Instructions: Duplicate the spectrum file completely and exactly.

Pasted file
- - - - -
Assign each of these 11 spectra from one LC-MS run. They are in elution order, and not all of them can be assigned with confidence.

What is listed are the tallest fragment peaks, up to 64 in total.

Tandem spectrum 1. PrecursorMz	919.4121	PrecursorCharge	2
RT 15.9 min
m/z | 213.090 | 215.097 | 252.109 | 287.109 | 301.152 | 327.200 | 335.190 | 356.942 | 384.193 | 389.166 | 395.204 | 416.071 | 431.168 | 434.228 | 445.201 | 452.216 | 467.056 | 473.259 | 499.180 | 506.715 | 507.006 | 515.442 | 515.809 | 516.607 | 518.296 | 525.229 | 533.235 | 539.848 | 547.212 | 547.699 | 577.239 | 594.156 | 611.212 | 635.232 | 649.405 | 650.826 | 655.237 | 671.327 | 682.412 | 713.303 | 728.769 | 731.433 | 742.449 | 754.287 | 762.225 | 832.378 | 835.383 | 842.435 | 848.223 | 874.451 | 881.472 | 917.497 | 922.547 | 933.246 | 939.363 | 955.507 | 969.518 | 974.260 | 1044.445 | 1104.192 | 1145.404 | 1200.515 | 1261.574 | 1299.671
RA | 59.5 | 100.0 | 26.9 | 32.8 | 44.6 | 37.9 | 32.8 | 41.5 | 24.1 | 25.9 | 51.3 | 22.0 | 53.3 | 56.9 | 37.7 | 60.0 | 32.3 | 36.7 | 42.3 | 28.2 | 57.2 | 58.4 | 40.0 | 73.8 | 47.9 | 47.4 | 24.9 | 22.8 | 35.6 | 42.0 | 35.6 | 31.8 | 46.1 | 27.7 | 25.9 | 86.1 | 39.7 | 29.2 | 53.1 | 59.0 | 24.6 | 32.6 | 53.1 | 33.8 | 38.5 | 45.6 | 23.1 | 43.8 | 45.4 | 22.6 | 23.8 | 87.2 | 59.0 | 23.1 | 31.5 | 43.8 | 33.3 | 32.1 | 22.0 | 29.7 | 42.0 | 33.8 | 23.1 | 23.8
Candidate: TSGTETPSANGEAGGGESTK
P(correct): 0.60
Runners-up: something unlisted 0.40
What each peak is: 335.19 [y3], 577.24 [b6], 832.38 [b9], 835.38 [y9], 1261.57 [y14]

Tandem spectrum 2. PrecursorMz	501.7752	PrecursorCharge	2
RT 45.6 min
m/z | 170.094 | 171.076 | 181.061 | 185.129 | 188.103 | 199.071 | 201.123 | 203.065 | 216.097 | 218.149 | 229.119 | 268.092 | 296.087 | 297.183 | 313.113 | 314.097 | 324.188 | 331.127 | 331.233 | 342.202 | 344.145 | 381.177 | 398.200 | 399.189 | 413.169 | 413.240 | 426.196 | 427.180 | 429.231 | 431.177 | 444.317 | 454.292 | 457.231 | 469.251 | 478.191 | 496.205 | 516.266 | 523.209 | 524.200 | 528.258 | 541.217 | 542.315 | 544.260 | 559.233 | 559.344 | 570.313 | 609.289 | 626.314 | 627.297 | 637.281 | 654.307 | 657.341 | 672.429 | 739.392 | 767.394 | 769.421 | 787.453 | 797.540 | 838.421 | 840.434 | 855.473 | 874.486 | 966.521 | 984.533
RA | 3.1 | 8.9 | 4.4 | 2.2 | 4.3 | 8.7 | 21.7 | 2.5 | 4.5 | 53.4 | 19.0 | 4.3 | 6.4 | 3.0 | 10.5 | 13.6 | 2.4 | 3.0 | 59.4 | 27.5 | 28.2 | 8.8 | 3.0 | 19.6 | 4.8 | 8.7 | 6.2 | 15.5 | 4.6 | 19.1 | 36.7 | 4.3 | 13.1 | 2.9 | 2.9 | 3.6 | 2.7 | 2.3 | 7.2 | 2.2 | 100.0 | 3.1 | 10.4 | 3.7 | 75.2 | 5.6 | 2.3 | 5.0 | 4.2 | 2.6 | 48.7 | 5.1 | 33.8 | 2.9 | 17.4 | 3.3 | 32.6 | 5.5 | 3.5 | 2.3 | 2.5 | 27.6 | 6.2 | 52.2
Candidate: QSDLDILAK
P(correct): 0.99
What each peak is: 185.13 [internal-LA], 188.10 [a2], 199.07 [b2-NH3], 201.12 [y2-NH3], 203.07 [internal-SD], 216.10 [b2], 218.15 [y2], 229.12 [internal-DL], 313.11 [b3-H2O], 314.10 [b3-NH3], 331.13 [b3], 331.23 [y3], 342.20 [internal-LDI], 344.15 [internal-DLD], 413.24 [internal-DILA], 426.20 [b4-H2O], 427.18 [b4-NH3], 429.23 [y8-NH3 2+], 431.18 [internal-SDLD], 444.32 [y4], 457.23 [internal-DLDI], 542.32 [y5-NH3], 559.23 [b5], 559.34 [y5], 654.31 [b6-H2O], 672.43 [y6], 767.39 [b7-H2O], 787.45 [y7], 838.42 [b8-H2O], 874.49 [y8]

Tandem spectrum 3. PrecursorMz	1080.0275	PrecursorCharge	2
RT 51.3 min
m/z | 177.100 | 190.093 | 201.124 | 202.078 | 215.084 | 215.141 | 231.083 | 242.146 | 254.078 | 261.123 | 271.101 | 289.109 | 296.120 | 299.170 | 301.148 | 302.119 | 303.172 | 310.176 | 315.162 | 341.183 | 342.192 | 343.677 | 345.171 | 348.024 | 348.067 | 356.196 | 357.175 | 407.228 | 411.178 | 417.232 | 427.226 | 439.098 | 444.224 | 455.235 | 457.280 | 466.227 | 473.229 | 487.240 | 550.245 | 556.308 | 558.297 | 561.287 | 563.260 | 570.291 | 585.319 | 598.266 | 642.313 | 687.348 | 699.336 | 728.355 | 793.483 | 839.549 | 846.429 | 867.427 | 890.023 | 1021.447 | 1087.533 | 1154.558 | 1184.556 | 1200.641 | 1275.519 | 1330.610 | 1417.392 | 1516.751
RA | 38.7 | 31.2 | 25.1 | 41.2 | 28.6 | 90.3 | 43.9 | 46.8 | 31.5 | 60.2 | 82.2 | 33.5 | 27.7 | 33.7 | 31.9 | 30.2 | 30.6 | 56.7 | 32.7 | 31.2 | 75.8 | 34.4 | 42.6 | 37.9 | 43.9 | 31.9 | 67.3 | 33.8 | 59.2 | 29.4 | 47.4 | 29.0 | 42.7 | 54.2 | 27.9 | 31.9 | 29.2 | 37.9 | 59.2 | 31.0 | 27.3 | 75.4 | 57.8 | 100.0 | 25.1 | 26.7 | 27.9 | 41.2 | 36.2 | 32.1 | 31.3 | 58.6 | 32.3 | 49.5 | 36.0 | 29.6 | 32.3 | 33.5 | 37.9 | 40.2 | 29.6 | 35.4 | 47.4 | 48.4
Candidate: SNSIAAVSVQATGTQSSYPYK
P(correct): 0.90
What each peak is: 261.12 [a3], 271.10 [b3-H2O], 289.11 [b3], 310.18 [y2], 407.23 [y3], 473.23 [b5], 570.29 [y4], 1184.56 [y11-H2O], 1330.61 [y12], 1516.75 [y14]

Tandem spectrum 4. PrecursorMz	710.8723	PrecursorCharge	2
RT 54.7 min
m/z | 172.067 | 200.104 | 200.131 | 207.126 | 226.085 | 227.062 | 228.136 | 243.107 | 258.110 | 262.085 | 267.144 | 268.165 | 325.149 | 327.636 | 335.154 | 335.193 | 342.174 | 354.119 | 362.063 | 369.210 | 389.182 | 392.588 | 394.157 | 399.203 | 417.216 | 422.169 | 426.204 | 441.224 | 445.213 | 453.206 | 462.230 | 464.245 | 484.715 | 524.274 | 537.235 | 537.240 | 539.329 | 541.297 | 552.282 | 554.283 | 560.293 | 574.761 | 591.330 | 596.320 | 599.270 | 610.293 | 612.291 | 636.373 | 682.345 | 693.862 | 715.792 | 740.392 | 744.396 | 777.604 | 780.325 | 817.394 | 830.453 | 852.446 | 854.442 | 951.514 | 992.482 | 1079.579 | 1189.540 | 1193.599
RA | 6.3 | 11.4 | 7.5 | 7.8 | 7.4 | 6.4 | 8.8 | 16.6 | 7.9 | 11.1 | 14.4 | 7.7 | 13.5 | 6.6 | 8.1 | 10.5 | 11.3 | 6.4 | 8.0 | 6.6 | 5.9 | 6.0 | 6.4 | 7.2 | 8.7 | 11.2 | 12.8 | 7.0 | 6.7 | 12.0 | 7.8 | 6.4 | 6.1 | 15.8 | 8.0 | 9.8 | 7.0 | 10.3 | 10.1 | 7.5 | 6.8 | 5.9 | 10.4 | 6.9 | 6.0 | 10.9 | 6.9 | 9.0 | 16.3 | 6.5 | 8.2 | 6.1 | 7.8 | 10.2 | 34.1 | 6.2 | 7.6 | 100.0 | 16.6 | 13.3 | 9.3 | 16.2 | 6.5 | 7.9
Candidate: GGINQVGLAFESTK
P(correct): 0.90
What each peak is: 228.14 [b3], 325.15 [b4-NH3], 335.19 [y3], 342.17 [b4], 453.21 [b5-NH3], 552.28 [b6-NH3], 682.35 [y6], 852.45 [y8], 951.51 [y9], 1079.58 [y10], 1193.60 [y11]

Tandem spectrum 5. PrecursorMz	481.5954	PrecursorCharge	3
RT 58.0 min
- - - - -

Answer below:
Assign each of these 11 spectra from one LC-MS run. They are in elution order, and not all of them can be assigned with confidence.

What is listed are the tallest fragment peaks, up to 64 in total.

Tandem spectrum 1. PrecursorMz	919.4121	PrecursorCharge	2
RT 15.9 min
m/z | 213.090 | 215.097 | 252.109 | 287.109 | 301.152 | 327.200 | 335.190 | 356.942 | 384.193 | 389.166 | 395.204 | 416.071 | 431.168 | 434.228 | 445.201 | 452.216 | 467.056 | 473.259 | 499.180 | 506.715 | 507.006 | 515.442 | 515.809 | 516.607 | 518.296 | 525.229 | 533.235 | 539.848 | 547.212 | 547.699 | 577.239 | 594.156 | 611.212 | 635.232 | 649.405 | 650.826 | 655.237 | 671.327 | 682.412 | 713.303 | 728.769 | 731.433 | 742.449 | 754.287 | 762.225 | 832.378 | 835.383 | 842.435 | 848.223 | 874.451 | 881.472 | 917.497 | 922.547 | 933.246 | 939.363 | 955.507 | 969.518 | 974.260 | 1044.445 | 1104.192 | 1145.404 | 1200.515 | 1261.574 | 1299.671
RA | 59.5 | 100.0 | 26.9 | 32.8 | 44.6 | 37.9 | 32.8 | 41.5 | 24.1 | 25.9 | 51.3 | 22.0 | 53.3 | 56.9 | 37.7 | 60.0 | 32.3 | 36.7 | 42.3 | 28.2 | 57.2 | 58.4 | 40.0 | 73.8 | 47.9 | 47.4 | 24.9 | 22.8 | 35.6 | 42.0 | 35.6 | 31.8 | 46.1 | 27.7 | 25.9 | 86.1 | 39.7 | 29.2 | 53.1 | 59.0 | 24.6 | 32.6 | 53.1 | 33.8 | 38.5 | 45.6 | 23.1 | 43.8 | 45.4 | 22.6 | 23.8 | 87.2 | 59.0 | 23.1 | 31.5 | 43.8 | 33.3 | 32.1 | 22.0 | 29.7 | 42.0 | 33.8 | 23.1 | 23.8
Candidate: TSGTETPSANGEAGGGESTK
P(correct): 0.60
Runners-up: something unlisted 0.40
What each peak is: 335.19 [y3], 577.24 [b6], 832.38 [b9], 835.38 [y9], 1261.57 [y14]

Tandem spectrum 2. PrecursorMz	501.7752	PrecursorCharge	2
RT 45.6 min
m/z | 170.094 | 171.076 | 181.061 | 185.129 | 188.103 | 199.071 | 201.123 | 203.065 | 216.097 | 218.149 | 229.119 | 268.092 | 296.087 | 297.183 | 313.113 | 314.097 | 324.188 | 331.127 | 331.233 | 342.202 | 344.145 | 381.177 | 398.200 | 399.189 | 413.169 | 413.240 | 426.196 | 427.180 | 429.231 | 431.177 | 444.317 | 454.292 | 457.231 | 469.251 | 478.191 | 496.205 | 516.266 | 523.209 | 524.200 | 528.258 | 541.217 | 542.315 | 544.260 | 559.233 | 559.344 | 570.313 | 609.289 | 626.314 | 627.297 | 637.281 | 654.307 | 657.341 | 672.429 | 739.392 | 767.394 | 769.421 | 787.453 | 797.540 | 838.421 | 840.434 | 855.473 | 874.486 | 966.521 | 984.533
RA | 3.1 | 8.9 | 4.4 | 2.2 | 4.3 | 8.7 | 21.7 | 2.5 | 4.5 | 53.4 | 19.0 | 4.3 | 6.4 | 3.0 | 10.5 | 13.6 | 2.4 | 3.0 | 59.4 | 27.5 | 28.2 | 8.8 | 3.0 | 19.6 | 4.8 | 8.7 | 6.2 | 15.5 | 4.6 | 19.1 | 36.7 | 4.3 | 13.1 | 2.9 | 2.9 | 3.6 | 2.7 | 2.3 | 7.2 | 2.2 | 100.0 | 3.1 | 10.4 | 3.7 | 75.2 | 5.6 | 2.3 | 5.0 | 4.2 | 2.6 | 48.7 | 5.1 | 33.8 | 2.9 | 17.4 | 3.3 | 32.6 | 5.5 | 3.5 | 2.3 | 2.5 | 27.6 | 6.2 | 52.2
Candidate: QSDLDILAK
P(correct): 0.99
What each peak is: 185.13 [internal-LA], 188.10 [a2], 199.07 [b2-NH3], 201.12 [y2-NH3], 203.07 [internal-SD], 216.10 [b2], 218.15 [y2], 229.12 [internal-DL], 313.11 [b3-H2O], 314.10 [b3-NH3], 331.13 [b3], 331.23 [y3], 342.20 [internal-LDI], 344.15 [internal-DLD], 413.24 [internal-DILA], 426.20 [b4-H2O], 427.18 [b4-NH3], 429.23 [y8-NH3 2+], 431.18 [internal-SDLD], 444.32 [y4], 457.23 [internal-DLDI], 542.32 [y5-NH3], 559.23 [b5], 559.34 [y5], 654.31 [b6-H2O], 672.43 [y6], 767.39 [b7-H2O], 787.45 [y7], 838.42 [b8-H2O], 874.49 [y8]

Tandem spectrum 3. PrecursorMz	1080.0275	PrecursorCharge	2
RT 51.3 min
m/z | 177.100 | 190.093 | 201.124 | 202.078 | 215.084 | 215.141 | 231.083 | 242.146 | 254.078 | 261.123 | 271.101 | 289.109 | 296.120 | 299.170 | 301.148 | 302.119 | 303.172 | 310.176 | 315.162 | 341.183 | 342.192 | 343.677 | 345.171 | 348.024 | 348.067 | 356.196 | 357.175 | 407.228 | 411.178 | 417.232 | 427.226 | 439.098 | 444.224 | 455.235 | 457.280 | 466.227 | 473.229 | 487.240 | 550.245 | 556.308 | 558.297 | 561.287 | 563.260 | 570.291 | 585.319 | 598.266 | 642.313 | 687.348 | 699.336 | 728.355 | 793.483 | 839.549 | 846.429 | 867.427 | 890.023 | 1021.447 | 1087.533 | 1154.558 | 1184.556 | 1200.641 | 1275.519 | 1330.610 | 1417.392 | 1516.751
RA | 38.7 | 31.2 | 25.1 | 41.2 | 28.6 | 90.3 | 43.9 | 46.8 | 31.5 | 60.2 | 82.2 | 33.5 | 27.7 | 33.7 | 31.9 | 30.2 | 30.6 | 56.7 | 32.7 | 31.2 | 75.8 | 34.4 | 42.6 | 37.9 | 43.9 | 31.9 | 67.3 | 33.8 | 59.2 | 29.4 | 47.4 | 29.0 | 42.7 | 54.2 | 27.9 | 31.9 | 29.2 | 37.9 | 59.2 | 31.0 | 27.3 | 75.4 | 57.8 | 100.0 | 25.1 | 26.7 | 27.9 | 41.2 | 36.2 | 32.1 | 31.3 | 58.6 | 32.3 | 49.5 | 36.0 | 29.6 | 32.3 | 33.5 | 37.9 | 40.2 | 29.6 | 35.4 | 47.4 | 48.4
Candidate: SNSIAAVSVQATGTQSSYPYK
P(correct): 0.90
What each peak is: 261.12 [a3], 271.10 [b3-H2O], 289.11 [b3], 310.18 [y2], 407.23 [y3], 473.23 [b5], 570.29 [y4], 1184.56 [y11-H2O], 1330.61 [y12], 1516.75 [y14]

Tandem spectrum 4. PrecursorMz	710.8723	PrecursorCharge	2
RT 54.7 min
m/z | 172.067 | 200.104 | 200.131 | 207.126 | 226.085 | 227.062 | 228.136 | 243.107 | 258.110 | 262.085 | 267.144 | 268.165 | 325.149 | 327.636 | 335.154 | 335.193 | 342.174 | 354.119 | 362.063 | 369.210 | 389.182 | 392.588 | 394.157 | 399.203 | 417.216 | 422.169 | 426.204 | 441.224 | 445.213 | 453.206 | 462.230 | 464.245 | 484.715 | 524.274 | 537.235 | 537.240 | 539.329 | 541.297 | 552.282 | 554.283 | 560.293 | 574.761 | 591.330 | 596.320 | 599.270 | 610.293 | 612.291 | 636.373 | 682.345 | 693.862 | 715.792 | 740.392 | 744.396 | 777.604 | 780.325 | 817.394 | 830.453 | 852.446 | 854.442 | 951.514 | 992.482 | 1079.579 | 1189.540 | 1193.599
RA | 6.3 | 11.4 | 7.5 | 7.8 | 7.4 | 6.4 | 8.8 | 16.6 | 7.9 | 11.1 | 14.4 | 7.7 | 13.5 | 6.6 | 8.1 | 10.5 | 11.3 | 6.4 | 8.0 | 6.6 | 5.9 | 6.0 | 6.4 | 7.2 | 8.7 | 11.2 | 12.8 | 7.0 | 6.7 | 12.0 | 7.8 | 6.4 | 6.1 | 15.8 | 8.0 | 9.8 | 7.0 | 10.3 | 10.1 | 7.5 | 6.8 | 5.9 | 10.4 | 6.9 | 6.0 | 10.9 | 6.9 | 9.0 | 16.3 | 6.5 | 8.2 | 6.1 | 7.8 | 10.2 | 34.1 | 6.2 | 7.6 | 100.0 | 16.6 | 13.3 | 9.3 | 16.2 | 6.5 | 7.9
Candidate: GGINQVGLAFESTK
P(correct): 0.90
What each peak is: 228.14 [b3], 325.15 [b4-NH3], 335.19 [y3], 342.17 [b4], 453.21 [b5-NH3], 552.28 [b6-NH3], 682.35 [y6], 852.45 [y8], 951.51 [y9], 1079.58 [y10], 1193.60 [y11]

Tandem spectrum 5. PrecursorMz	481.5954	PrecursorCharge	3
RT 58.0 min